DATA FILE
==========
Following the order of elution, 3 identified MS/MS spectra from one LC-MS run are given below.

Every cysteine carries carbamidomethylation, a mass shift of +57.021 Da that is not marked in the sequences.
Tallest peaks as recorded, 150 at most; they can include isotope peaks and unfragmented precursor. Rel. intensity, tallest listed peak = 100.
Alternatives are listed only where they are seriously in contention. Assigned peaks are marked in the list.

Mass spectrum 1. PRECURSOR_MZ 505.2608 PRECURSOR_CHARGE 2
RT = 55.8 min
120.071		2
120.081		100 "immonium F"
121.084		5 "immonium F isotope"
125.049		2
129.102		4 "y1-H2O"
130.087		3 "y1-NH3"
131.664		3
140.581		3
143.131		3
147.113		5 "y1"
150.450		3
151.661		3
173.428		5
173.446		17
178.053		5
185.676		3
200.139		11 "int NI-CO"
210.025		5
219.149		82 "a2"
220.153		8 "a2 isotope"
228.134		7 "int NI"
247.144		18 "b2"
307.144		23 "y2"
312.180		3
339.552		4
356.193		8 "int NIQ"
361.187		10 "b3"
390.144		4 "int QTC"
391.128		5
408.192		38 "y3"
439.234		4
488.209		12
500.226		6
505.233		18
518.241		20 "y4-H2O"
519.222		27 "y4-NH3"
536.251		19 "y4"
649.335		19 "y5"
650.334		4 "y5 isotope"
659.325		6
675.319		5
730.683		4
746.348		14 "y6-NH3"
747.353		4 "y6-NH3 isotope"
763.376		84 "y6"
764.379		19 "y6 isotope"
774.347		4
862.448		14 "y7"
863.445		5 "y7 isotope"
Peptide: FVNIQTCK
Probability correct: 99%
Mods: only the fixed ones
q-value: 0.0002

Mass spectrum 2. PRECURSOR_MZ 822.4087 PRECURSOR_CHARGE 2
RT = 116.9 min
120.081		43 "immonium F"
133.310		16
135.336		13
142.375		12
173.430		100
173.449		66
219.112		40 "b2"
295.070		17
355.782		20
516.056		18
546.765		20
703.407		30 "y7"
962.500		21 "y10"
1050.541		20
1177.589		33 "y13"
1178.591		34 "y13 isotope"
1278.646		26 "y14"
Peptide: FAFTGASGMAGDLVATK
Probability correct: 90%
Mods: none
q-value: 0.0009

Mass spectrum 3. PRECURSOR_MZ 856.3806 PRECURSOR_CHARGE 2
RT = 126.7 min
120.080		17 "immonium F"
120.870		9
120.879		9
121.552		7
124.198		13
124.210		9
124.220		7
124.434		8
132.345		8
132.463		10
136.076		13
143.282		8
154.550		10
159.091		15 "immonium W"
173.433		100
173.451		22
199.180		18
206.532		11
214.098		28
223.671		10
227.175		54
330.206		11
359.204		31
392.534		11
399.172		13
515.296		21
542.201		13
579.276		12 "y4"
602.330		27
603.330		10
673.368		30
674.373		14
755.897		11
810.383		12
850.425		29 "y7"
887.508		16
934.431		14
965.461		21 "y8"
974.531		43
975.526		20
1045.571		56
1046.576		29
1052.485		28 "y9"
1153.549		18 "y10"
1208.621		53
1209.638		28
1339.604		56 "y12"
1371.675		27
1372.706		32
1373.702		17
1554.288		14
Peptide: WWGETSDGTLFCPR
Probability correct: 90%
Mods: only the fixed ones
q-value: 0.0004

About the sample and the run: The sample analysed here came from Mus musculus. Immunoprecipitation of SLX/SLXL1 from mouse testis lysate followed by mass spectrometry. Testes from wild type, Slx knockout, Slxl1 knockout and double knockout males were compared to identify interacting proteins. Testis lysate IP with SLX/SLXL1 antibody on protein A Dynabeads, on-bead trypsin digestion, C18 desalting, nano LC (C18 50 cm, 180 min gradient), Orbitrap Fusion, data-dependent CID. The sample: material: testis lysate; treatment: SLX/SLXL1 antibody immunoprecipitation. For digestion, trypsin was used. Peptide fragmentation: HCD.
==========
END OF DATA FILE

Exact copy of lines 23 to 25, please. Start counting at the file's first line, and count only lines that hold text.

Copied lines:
200.139		11 "int NI-CO"
210.025		5
219.149		82 "a2"